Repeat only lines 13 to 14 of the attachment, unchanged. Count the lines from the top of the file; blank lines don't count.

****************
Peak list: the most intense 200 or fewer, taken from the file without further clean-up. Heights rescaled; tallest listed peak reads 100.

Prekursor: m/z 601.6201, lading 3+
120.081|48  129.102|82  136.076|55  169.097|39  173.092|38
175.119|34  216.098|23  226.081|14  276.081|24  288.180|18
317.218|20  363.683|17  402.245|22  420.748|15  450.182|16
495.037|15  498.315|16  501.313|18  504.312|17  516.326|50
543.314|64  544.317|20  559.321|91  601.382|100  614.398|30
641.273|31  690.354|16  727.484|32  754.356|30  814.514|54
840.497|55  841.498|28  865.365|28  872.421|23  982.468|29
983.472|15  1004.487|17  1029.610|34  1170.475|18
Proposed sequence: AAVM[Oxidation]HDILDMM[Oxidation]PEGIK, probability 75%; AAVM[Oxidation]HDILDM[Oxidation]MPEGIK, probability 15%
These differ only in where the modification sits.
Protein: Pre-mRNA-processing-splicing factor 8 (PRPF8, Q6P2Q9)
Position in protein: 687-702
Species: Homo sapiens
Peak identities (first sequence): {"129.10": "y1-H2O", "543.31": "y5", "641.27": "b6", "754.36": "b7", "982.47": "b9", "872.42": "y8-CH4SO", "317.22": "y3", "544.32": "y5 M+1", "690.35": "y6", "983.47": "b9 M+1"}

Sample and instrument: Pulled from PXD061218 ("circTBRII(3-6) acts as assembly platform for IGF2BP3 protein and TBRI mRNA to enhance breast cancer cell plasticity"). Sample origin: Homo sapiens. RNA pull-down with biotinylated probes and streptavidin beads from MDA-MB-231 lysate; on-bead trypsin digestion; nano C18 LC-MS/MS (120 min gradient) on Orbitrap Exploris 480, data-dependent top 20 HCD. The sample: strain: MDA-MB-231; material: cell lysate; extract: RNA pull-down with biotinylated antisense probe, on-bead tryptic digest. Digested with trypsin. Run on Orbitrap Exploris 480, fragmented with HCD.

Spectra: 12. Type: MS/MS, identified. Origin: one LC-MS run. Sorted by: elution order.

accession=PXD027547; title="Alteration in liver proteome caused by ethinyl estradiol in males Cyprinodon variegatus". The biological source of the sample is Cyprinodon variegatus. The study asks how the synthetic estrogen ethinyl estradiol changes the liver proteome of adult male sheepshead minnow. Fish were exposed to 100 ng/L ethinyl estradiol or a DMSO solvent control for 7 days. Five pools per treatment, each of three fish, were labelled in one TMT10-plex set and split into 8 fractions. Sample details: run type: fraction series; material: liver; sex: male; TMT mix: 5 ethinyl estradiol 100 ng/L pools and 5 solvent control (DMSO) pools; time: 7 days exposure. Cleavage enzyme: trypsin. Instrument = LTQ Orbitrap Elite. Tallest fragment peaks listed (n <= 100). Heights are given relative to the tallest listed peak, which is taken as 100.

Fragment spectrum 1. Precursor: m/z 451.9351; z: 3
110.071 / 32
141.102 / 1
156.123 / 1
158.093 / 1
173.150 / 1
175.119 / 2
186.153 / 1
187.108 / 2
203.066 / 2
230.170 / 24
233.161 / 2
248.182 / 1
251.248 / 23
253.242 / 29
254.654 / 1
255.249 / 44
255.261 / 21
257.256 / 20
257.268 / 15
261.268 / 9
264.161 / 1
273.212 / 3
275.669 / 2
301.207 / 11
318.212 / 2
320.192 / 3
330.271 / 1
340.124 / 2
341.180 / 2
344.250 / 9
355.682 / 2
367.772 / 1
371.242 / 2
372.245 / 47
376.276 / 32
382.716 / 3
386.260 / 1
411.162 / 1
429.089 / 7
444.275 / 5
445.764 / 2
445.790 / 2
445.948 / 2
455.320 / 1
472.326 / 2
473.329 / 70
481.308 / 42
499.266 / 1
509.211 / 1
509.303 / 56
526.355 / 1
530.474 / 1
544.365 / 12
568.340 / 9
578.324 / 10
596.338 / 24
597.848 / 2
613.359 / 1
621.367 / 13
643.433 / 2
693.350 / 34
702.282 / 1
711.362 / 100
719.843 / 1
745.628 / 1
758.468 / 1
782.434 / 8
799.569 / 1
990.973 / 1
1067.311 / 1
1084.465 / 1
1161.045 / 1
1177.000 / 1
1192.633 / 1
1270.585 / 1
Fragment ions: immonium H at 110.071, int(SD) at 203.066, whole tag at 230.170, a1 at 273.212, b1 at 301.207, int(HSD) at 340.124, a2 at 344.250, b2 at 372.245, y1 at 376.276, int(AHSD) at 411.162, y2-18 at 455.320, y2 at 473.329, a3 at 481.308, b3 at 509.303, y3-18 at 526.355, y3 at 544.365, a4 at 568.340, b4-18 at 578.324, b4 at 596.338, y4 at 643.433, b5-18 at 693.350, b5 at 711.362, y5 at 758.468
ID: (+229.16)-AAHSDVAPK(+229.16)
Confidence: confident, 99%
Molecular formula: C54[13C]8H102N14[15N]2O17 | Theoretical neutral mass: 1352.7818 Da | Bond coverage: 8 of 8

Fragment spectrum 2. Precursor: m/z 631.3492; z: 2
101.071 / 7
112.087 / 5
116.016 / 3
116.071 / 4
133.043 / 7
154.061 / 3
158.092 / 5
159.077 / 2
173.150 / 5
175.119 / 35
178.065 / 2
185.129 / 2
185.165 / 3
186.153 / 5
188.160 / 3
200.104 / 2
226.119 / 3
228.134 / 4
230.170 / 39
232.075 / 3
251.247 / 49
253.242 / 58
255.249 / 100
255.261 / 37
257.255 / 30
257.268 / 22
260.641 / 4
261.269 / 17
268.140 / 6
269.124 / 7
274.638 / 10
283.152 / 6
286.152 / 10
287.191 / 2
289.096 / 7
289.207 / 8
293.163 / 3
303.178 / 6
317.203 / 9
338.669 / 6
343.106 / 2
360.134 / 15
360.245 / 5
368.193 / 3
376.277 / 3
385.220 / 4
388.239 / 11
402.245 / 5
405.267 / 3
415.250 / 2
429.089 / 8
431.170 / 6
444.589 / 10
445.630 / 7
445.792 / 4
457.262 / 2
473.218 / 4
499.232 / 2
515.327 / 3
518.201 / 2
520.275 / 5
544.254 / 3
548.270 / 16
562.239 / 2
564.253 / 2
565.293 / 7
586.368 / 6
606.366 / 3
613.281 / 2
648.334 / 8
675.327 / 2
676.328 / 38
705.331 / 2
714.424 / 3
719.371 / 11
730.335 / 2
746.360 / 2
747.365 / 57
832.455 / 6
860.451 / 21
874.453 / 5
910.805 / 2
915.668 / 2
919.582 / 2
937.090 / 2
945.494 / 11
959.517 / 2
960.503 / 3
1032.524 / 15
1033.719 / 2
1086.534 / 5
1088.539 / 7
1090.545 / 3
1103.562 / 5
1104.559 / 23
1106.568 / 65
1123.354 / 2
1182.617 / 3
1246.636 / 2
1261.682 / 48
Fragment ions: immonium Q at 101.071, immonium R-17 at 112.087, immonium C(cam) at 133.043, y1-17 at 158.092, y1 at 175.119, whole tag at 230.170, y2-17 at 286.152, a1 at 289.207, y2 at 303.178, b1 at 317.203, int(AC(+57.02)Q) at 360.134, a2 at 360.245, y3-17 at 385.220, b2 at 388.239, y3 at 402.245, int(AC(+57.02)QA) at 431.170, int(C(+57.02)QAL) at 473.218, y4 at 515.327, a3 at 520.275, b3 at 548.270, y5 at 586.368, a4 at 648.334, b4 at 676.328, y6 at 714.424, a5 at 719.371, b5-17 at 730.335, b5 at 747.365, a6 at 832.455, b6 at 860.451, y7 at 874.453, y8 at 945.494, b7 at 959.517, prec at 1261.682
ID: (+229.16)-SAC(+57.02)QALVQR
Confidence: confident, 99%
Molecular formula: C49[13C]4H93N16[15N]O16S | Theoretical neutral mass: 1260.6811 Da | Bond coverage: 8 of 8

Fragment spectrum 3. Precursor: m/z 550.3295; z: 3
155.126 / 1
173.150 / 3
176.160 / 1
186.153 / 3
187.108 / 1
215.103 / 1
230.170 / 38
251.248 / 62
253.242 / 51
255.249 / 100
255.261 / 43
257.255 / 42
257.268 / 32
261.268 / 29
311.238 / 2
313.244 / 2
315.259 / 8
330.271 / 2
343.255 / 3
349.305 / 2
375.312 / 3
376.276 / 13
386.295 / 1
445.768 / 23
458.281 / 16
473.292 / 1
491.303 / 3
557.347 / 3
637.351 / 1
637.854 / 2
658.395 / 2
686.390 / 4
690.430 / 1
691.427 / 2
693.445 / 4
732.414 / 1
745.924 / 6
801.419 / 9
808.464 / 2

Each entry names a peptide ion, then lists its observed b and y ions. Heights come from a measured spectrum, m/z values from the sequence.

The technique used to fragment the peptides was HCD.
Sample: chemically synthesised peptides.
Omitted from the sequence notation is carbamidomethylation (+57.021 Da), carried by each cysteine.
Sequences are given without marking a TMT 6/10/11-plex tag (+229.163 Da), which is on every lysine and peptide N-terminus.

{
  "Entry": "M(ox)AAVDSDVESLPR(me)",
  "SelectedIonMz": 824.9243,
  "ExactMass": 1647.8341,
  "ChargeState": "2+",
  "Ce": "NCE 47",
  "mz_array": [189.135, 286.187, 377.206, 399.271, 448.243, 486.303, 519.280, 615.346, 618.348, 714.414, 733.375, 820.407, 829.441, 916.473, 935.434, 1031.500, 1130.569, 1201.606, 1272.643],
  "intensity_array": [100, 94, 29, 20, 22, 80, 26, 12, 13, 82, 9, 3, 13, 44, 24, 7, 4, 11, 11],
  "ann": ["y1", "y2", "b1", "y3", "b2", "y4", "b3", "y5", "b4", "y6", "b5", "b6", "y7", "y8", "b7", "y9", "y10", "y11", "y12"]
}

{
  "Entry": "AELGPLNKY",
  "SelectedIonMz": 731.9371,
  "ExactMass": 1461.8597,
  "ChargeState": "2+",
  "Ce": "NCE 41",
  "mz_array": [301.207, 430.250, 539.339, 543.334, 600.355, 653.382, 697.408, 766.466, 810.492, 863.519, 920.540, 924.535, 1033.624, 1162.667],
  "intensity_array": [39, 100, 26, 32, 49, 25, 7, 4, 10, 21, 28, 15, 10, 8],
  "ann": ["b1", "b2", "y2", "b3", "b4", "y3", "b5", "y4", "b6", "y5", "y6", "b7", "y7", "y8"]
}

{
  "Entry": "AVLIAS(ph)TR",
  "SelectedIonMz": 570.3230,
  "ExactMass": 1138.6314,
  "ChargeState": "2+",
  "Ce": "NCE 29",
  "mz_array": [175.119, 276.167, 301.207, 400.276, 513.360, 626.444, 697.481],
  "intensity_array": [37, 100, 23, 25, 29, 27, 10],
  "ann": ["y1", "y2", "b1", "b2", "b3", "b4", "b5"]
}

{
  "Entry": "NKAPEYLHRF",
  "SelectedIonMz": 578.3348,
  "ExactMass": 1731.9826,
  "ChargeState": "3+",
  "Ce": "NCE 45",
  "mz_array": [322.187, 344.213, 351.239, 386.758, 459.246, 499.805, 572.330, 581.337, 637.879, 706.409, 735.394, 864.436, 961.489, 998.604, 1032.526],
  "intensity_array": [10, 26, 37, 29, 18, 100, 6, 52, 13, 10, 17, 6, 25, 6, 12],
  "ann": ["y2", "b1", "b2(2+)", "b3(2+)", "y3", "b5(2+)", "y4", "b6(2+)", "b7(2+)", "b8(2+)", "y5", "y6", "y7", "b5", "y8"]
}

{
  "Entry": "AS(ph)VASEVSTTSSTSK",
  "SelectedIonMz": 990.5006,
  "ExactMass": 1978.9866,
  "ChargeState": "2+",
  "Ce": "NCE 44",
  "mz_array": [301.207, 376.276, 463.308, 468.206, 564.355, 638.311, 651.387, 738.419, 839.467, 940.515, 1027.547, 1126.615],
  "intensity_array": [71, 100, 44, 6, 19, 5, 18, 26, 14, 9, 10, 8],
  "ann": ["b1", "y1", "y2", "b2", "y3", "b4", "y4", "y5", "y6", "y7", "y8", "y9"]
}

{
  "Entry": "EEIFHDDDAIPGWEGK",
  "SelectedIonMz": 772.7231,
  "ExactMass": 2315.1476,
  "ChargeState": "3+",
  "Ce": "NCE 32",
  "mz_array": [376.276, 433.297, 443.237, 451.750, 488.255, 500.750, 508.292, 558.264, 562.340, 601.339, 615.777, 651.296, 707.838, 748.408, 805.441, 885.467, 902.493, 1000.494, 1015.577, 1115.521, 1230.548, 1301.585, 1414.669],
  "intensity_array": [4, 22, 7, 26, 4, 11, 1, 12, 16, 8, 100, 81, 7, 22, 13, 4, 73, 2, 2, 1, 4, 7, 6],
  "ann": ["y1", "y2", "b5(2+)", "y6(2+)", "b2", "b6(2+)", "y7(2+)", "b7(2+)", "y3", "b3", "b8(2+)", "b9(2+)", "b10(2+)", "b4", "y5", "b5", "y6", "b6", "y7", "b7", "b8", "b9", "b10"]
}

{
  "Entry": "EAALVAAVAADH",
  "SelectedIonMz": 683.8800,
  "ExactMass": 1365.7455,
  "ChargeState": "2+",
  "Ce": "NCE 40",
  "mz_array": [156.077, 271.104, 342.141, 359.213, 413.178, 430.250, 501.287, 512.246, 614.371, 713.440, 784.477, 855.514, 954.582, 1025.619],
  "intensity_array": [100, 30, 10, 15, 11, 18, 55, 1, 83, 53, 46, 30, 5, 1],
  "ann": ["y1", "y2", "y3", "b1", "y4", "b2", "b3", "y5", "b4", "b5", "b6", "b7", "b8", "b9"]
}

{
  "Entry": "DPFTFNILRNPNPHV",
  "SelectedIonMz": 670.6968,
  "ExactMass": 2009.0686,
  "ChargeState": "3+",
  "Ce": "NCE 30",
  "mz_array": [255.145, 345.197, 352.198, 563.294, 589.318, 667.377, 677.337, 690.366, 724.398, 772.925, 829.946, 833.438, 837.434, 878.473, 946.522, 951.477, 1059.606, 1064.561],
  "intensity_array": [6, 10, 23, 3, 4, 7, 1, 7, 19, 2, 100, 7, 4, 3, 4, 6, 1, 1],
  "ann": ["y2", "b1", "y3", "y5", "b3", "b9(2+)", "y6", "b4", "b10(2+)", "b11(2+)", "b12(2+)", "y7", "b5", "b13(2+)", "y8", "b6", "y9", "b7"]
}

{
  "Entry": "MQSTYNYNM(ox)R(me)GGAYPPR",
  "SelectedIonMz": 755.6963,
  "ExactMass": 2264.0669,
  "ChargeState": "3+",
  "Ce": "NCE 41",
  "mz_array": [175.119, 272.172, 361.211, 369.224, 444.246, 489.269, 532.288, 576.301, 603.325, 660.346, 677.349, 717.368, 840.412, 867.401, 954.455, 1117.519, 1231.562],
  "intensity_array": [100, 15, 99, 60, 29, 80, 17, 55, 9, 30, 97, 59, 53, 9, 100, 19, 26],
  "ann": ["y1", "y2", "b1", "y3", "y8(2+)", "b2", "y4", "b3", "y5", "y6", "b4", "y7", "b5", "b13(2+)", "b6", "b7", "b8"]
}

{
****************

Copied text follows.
Protein: Pre-mRNA-processing-splicing factor 8 (PRPF8, Q6P2Q9)
Position in protein: 687-702